The Review of Austrian Economics

, Volume 14, Issue 4, pp 331–351 | Cite as

Empirical Evidence on the Austrian Business Cycle Theory

  • James P. Keeler

Abstract

The Austrian business cycle theory suggests that a monetary shock disturbs relative prices, such as the term structure of interest rates, systematically altering profit rates across economic sectors. Resource use responds to those changes, generating a cyclical pattern of real income. The divergence of the interest rate structure, from the previous and unchanged time preferences, means that the expansion is unsustainable and must end in recession. Quarterly data for eight U.S. business cycles, 1950:1 through 1991:1 are standardized by time period and used to explore business cycle facts and relations between money, interest rates, capacity utilization and income. Results are consistent with the hypotheses of the Austrian theory of a business cycle caused by a monetary shock and propagated by relative price changes.

Preview

Unable to display preview. Download preview PDF.

Unable to display preview. Download preview PDF.

References

  1. Bernanke, B. S. (1990) “On the Predictive Power of Interest Rates and Interest Rate Spreads.” New England Economic Review, 51-68.Google Scholar
  2. Burns, A. F., and Mitchell, W. C. (1946) Measuring Business Cycles. New York: National Bureau of Economic Research.Google Scholar
  3. Council of Economic Advisors (various issues). Economic Report of the President. Washington, D.C.: U.S. Government Printing Office.Google Scholar
  4. Federal Reserve Economic Data (FRED). St. Louis: Federal Reserve Bank of St. Louis.Google Scholar
  5. Federal Reserve Bulletin (various issues).Washington, D. C.: Board of Governors of the Federal Reserve System.Google Scholar
  6. Garrison, R. W. (1986) “Hayekian Trade Cycle Theory: A Reappraisal.” Cato Journal, 6(2): 437-459.Google Scholar
  7. Garrison, R. W. (1991) “New Classical and Old Austrian Economics: Equilibrium Business Cycle Theory in Perspective.” The Review of Austrian Economics, 5(1): 91-103.Google Scholar
  8. Hayek, F. A. [1967 (1935)] Prices and Production, 2nd edn. New York: Augustus M. Kelley.Google Scholar
  9. Hughes, A. M. (1997) “The Recession of 1990: An Austrian Explanation.” Review of Austrian Economics, 10(1): 107-123.Google Scholar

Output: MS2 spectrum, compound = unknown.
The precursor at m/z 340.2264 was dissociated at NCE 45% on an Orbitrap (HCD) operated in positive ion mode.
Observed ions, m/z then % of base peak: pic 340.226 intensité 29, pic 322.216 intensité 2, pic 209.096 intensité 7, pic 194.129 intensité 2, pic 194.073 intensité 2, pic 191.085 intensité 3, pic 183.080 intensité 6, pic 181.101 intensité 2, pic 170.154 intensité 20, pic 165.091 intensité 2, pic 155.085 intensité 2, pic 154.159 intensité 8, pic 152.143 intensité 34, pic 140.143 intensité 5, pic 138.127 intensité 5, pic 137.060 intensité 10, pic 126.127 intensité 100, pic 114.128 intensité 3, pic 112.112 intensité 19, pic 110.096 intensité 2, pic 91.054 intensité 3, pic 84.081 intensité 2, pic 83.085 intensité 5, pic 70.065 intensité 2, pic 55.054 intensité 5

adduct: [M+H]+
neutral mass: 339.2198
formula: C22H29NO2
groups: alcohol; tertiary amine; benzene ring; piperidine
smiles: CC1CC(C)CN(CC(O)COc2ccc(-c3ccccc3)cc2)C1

10. Kydland, F. E., and Prescott, E. C. (1990) “Business Cycles: Real Facts and a Monetary Myth.” Federal Reserve Bank of Minneapolis. Quarterly Review, 14(2): 3-18.Google Scholar
  11. le Roux, P., and Levin, M. (1998) “The Capital Structure and the Business Cycle: Some Tests of the Validity of the Austrian Business Cycle in South Africa.” Journal for Studies in Economics and Econometrics, 22(3): 91-109.Google Scholar
  12. Mises, L. von. [1966 (1949)] Human Action, 3rd revised edn. Chicago: Henry Regnery Company.Google Scholar
  13. Mises, L. von. [1971 (1912)] The Theory of Money and Credit. Irvington-on-Hudson, New York: The Foundation for Economic Education Inc.Google Scholar
  14. Mishkin, F. S. (1981) “The Real Interest Rate: An Empirical Investigation.” In: Brunner, K., and Meltzer, A. (eds.) The Costs and Consequences of Inflation. Carnegie-Rochester Conference on Public Policy: Vol. 15, pp. 151-200. Amsterdam: North-Holland.Google Scholar
  15. Robbins, L. (1934) The Great Depression. London: MacMillan.Google Scholar
  16. Romer, D. (1996) Advanced Macroeconomics. New York: McGraw-Hill.Google Scholar
  17. Rothbard, M. N. (1970) Man, Economy and State. Los Angeles: Nash Publishing Co.Google Scholar
  18. Survey of Current Business (various issues). Washington, D.C.: U.S. Department of Commerce, Bureau of Economic Analysis.Google Scholar
  19. Trautwein, H. M. (1996) “Money, Equilibrium, and the Business Cycle: Hayek'sWicksellian Dichotomy.” History of Political Economy, 28(1): 27-55.Google Scholar
  20. Tullock, G. (1988) “Why the Austrians Are Wrong about Depressions.” Review of Austrian Economics, 2(1): 73-78.Google Scholar
  21. Wainhouse, C. (1984) “Empirical Evidence for Hayek's Theory of Economic Fluctuations.” In: Siegel, B. (ed.) Money in Crisis, pp. 37-71. San Francisco: Pacific Institute for Public Policy Research.Google Scholar
  22. White, L. H. (1984) The Methodology of the Austrian School Economists. Auburn, AL: Ludwig von Mises Institute.Google Scholar
  23. Witte, J. G. (1963) “The Microfoundations of the Social Investment Function.” Journal of Political Economy, LXXI(5): 441-456.Google Scholar
  24. Zarnowitz, V. (1992) Business Cycles: Theory, History, Indicators andForecasting. Chicago: University of Chicago Press.Google Scholar
  25. Zarnowitz, V. (1999) “Theory and History Behind Business Cycles: Are the 1990s the Onset of the Golden Age?” Journal of Economic Perspectives, 13(2): 69-90.Google Scholar

Copyright information

© Kluwer Academic Publishers 2001

Authors and Affiliations

  • James P. Keeler

There are no affiliations available

Personalised recommendations